Re: [nbs] NBS and TCP connection identification

Christian Vogt <christian.vogt@ericsson.com> Mon, 04 October 2010 21:54 UTC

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From: Christian Vogt <christian.vogt@ericsson.com>
To: Erik Nordmark <erik.nordmark@oracle.com>
Date: Mon, 4 Oct 2010 17:55:19 -0400
Thread-Topic: [nbs] NBS and TCP connection identification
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Subject: Re: [nbs] NBS and TCP connection identification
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Erik wrote:

>> a way to secure IP address changes without the help of Shim6 would be the following:
>> 
>> - Exchange a randomly generated token at the old IP address.
>> 
>> - Verify the peer's knowledge of this token at the new IP address.
>> 
>> - Upon successful verification, associate the peer's new IP address with the peer's DNS name, which happens to encode the IP address that the peer had used during session initiation.
>> 
>> This procedure would be very similar to the Mobile IPv6 care-of address check.
> 
> Explain to me how that can be used to secure the binding between the *name* and an IP address.
> 
> I understand the Mobile-IP approach to secure a binding between two IP addresses, but that isn't the problem that NBS needs to solve.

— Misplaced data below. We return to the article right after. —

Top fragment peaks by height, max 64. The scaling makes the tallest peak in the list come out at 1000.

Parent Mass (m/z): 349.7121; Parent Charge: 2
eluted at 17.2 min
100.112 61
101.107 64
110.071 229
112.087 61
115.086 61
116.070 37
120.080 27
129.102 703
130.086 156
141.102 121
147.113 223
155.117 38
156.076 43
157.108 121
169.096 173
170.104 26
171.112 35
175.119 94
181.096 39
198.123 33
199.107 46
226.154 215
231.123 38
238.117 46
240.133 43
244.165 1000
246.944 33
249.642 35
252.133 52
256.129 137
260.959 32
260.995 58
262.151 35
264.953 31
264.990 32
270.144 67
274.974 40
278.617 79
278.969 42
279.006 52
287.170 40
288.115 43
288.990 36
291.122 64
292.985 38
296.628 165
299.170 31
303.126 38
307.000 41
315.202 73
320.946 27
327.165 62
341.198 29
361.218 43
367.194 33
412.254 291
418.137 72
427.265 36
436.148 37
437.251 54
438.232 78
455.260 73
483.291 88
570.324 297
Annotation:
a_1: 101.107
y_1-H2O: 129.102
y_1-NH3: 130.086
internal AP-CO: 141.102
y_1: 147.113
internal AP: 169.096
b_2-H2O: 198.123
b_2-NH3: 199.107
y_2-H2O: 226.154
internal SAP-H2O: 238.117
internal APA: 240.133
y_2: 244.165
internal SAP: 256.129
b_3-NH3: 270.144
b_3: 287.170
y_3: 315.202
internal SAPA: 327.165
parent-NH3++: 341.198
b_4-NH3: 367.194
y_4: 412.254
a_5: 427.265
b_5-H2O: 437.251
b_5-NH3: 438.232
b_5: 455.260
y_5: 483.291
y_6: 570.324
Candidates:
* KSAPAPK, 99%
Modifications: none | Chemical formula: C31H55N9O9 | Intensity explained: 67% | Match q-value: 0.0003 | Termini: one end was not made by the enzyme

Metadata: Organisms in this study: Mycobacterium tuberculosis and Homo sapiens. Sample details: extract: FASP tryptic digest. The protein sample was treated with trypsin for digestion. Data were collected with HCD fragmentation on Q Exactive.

Erik:

My email above was on verifying an address update, not on verifying a name-to-address binding.  I envision the latter to be secured in one of the following ways:

(1) The recipient operating system verifies the initiator's name by means of a forward DNS lookup.  If and only if the initiator's name is correct, it is delivered to the recipient application.  In an overload situation, the recipient operating system may instead deliver an address-derived DNS name to the recipient application.  This can serve as an identifier for the initiator throughout the session, even across address changes.

(2) Like (1), but with DNSSEC instead of DNS.  Whether to use DNSSEC is a local deployment question.

(3) The recipient operating system always delivers an address-derived DNS name for the initiator to the recipient application.  The recipient application can be provided with an API function to discover the initiator's true name, and have this verified, if so desired.

(4) The recipient operating system always delivers the initiator's name without verification to the recipient application.  The recipient application can be provided with an API function to have the initiator's name verified, if so desired.

What would be your preference among (1) through (4)?  I would be interested in your opinion.

- Christian